In a com­men­tary published with the stu­dy, two sci­en­tists not in­volved with it wrote that it pro­vides “strong ev­i­dence” for its claim of early mod­ern hu­man be­hav­ior at Pin­na­cle Point, whose ar­ea is now dotted with golf re­sorts. “The site pro­vides a rare glimpse in­to hu­man adapta­t­ion to coast­al con­di­tions,” added the writ­ers, Sa­lly Mc­Brear­ty of the Un­ivers­ity of Con­nect­i­cut and Chris String­er of Lon­don’s Nat­u­ral His­to­ry Mu­se­um.

* * *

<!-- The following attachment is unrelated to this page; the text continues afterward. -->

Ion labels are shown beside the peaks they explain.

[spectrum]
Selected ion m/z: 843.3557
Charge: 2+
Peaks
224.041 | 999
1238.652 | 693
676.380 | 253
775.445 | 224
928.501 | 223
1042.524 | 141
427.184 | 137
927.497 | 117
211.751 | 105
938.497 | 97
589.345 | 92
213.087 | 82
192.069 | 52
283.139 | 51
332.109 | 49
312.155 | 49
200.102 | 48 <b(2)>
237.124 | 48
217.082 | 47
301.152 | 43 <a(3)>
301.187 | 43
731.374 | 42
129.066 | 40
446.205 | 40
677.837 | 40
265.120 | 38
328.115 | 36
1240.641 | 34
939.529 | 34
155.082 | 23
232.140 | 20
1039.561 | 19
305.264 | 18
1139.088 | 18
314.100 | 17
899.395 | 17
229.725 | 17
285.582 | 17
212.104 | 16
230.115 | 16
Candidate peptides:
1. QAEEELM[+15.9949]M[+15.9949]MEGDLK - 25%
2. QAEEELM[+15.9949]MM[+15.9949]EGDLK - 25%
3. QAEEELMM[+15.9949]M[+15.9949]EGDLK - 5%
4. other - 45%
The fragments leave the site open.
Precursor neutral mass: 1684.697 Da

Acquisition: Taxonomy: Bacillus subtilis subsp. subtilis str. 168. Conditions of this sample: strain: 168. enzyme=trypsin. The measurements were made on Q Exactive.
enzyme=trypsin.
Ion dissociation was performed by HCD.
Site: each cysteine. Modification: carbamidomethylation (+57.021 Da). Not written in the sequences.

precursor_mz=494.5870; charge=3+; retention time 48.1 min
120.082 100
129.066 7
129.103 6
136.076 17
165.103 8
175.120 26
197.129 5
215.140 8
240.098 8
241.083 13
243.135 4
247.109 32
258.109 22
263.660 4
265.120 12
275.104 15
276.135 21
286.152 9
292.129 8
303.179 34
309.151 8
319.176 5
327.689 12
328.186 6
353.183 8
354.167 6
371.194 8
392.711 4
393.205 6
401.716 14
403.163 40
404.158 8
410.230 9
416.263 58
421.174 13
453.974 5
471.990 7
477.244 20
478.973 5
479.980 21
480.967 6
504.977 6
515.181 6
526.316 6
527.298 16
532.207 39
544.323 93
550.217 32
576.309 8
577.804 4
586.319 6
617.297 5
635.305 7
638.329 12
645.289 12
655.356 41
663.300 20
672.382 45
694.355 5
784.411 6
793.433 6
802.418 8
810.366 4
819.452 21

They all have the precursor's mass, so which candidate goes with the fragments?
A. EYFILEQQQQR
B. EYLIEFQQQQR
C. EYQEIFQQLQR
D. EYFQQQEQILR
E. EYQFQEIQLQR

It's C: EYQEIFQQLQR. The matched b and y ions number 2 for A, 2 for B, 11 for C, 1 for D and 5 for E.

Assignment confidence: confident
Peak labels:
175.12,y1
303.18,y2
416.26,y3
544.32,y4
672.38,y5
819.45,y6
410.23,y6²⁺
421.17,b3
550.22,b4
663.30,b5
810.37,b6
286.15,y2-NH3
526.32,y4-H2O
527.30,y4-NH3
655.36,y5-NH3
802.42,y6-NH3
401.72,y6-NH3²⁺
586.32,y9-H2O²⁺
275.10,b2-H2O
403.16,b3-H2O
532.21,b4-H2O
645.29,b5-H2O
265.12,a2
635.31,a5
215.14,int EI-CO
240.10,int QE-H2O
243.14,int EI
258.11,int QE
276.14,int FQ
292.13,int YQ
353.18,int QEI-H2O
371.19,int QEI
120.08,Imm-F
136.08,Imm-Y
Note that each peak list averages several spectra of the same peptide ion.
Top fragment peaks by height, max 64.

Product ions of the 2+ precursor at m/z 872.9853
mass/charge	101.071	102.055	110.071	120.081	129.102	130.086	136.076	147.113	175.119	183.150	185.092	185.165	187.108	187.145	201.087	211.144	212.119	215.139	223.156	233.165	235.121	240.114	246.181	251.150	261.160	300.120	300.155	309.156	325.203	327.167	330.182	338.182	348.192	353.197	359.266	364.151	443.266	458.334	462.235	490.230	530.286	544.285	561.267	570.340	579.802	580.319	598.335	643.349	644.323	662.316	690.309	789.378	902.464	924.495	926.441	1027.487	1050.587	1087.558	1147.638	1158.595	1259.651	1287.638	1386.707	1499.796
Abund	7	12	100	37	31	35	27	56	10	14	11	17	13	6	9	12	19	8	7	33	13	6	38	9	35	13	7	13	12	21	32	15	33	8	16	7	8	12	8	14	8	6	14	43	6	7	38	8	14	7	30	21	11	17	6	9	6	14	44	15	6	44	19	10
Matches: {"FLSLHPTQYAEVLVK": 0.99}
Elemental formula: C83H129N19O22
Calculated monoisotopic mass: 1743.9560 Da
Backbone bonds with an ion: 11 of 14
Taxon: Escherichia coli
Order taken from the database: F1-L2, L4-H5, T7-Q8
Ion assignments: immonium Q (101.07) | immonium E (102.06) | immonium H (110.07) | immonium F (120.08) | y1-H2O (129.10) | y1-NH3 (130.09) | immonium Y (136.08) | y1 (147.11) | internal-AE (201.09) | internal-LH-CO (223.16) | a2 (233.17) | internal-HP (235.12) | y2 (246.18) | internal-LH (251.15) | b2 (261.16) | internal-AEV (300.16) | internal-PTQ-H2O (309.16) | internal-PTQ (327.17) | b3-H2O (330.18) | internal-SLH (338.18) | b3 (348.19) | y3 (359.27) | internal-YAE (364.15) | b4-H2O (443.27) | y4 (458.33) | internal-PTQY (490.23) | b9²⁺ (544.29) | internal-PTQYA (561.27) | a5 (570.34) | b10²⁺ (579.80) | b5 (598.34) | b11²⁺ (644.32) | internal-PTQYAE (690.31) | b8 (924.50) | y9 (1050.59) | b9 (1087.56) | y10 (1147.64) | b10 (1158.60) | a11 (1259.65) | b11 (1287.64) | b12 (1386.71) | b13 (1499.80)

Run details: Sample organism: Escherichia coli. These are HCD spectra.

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One of the first things modern humans did when they evolved was head for the beach—and this sandy zone may have served as a crucible and driver of our evolution, a new study suggests. Its authors say they’ve found evidence of the earliest known people with cultural trappings of the “modern” human species, such as use of symbols and innovative tools, about 164,000 years ago. Unlike their more primitive ancestors, this group lived near and harvested the sea—probably pushed by a dry, frigid climate to try this as a new survival gambit, according to the scientists. “We believe that on the far southern shore of Africa there was a small population of modern humans who struggled through this glacial period using shellfish and advanced technologies, and symbolism was important to their social relations,” said paleoanthropologist Curtis Marean of Arizona State University in Tempe, Ariz., one of the researchers. The people, who dwelt in a large, high cave overlooking the Indian Ocean, might have been “the progenitor population for all modern humans,” added Marean. His group reports its findings in the Oct. 18 issue of the research journal Nature. Exactly when the arguably “modern” human species emerged, is debated. Research has also pointed to a long delay between the origin of “modern” anatomy and, later, of “modern” behavior. A 2005 study, for instance, found that modern anatomy arose by 195,000 years ago. Not until about 100,000 years later do signs of modern behavior appear, in the form of beads thought to attest to the use of symbols, according to findings published last year. Thus, the new study doesn’t present the oldest evidence ever put forth for “modern” anatomy; but it does claim the earliest evidence of “modern” behavior, by far. The work also could shed light on people’s migration out of the species’ African birthplace, as this journey is also thought to followed coastlines, scientists said. “Coastlines generally make great migration routes,” Marean remarked. “Knowing how to exploit the sea for food meant these early humans could now use coastlines as productive home ranges and move long distances.” The newly identified ancient coast dwellers used a bright red coloring and “expanded their diet to include shellfish and other marine resources, perhaps as a response to harsh environmental conditions,” added Marean. Most scholars agree based on genetic and fossil evidence that modern humans, or Homo sapiens, evolved in Africa between 100,000 and 200,000 years ago. But archaeological sites from that time are rare in the continent; and given its huge size, it’s unclear just where the step to modernity occurred. “The world was in a glacial stage” for most of this time, and much of Africa was dry or desert, Marean said. “There are only five or six places in all of Africa where humans could have survived.” Marean said he looked for a “perfect site” to explore by studying ocean currents, climate data, geological formations and other data. He settled on the Cape of South Africa at Pinnacle Point as an ideal searching spot. The results fulfilled all his hopes, he said. One finding was “bladelets,” less than a centimeter wide, that “could be attached to the end of a stick to form a point for a spear, or lined up like barbs on a dart,” Marean said. This “shows [people] were already using complex compound tools. And, we found evidence that they were using pigments, especially red ochre, in ways that we believe were symbolic.” The team reported finding 57 pieces of it, many apparently ground for use as a coloring agent. Archaeologists view symbolic behavior as a clue that language in the modern sense may have been present, he added. Dating the finds—which also included shellfish remains—was a challenge, Marean said. This time period is beyond the range of the most common dating technique, carbon dating. But two other cutting-edge methods served to fill the gap, he added. One, known as luminescence dating, involved figuring out the last time individual sand grains were exposed to light; thousands of grains were measured. The discoveries change our picture of early modern human evolution in several ways, Marean added. “Generally speaking, coastal areas were of no use to early humans—unless they knew how to use the sea as a food source,” he said. “For millions of years, our earliest hunter-gatherer relatives only ate terrestrial plants and animals. Shellfish was one of the last additions to the human diet before domesticated plants and animals were introduced.” The previously earliest evidence for human use of marine resources and coastal habitats was dated about 125,000 years ago, he continued, so “our research shows that humans started doing this at least 40,000 years earlier.” In a commentary accompanying the study, two scientists not involved with it wrote that it provides “strong evidence” for its claim of early modern human behavior at Pinnacle Point, an area now home to an oceanside golf resort. “The site provides a rare glimpse into human adaptation to coastal conditions,” added the writers, Sally McBrearty of the University of Connecticut and Chris Stringer of London’s Natural History Museum.